When Leah DeCesare left for college, her father educated her on the three “types” of men she’d encounter; forks, knives, and spoons. The prodding jerks were deemed the “forks,” nerds the “spoons,” and nice guys with potential the “knives.” She brought that lesson with her to Syracuse University, and it never left her mind.

The “Utensil Classification System” (or UCS) grew “very organically” at Syracuse when she attended, DeCesare said. If men didn’t fit into one of the basic categories, they’d be put into subcategories like “steak knives,” “slotted spoons,” “sporks,” or “butter knives.” The utensil comparisons became a normal part of everyday conversation for DeCesare and her floor mates.
“They would meet somebody and go ‘oh, he’s such a fork,'” she recalled.
Years later, DeCesare made the ever-evolving UCS the groundwork for her novel Forks, Knives, and Spoons, set for release in April 2017. Early reviews praise the book, with author and New York Times Well Blog columnist Dawn Lerman calling it full of “Imagination, highly relatable characters, and witty dialogue,” and author Nicole Waggoner describing DeCesare’s writing as “simply delectable.”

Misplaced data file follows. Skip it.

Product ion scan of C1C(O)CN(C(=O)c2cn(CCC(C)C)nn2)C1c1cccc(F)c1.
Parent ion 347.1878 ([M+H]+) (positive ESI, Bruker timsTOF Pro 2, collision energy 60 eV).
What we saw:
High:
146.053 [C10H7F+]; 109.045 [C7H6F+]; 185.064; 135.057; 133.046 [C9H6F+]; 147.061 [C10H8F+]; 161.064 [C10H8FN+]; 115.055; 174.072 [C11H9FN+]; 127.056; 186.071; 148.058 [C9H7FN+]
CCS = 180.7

The book follows budding journalist Amy York, her roommate and best friend Veronica Warren, and all the people they encounter beginning with their freshman year at Syracuse. Amy and Veronica guide each other through young adulthood, sharing everything from dorm rooms to sorority bids to heartbreak caused by the “forks, knives, and spoons” they date.
Forks, Knives, and Spoons obviously sounds geared toward readers who fit the bill of its young, female protagonists. But what’s fun about DeCesare’s book is that it’s set in the late 1980s (one of her younger agents apparently considered this “historical fiction”), making it identifiable for readers across generations. Read More…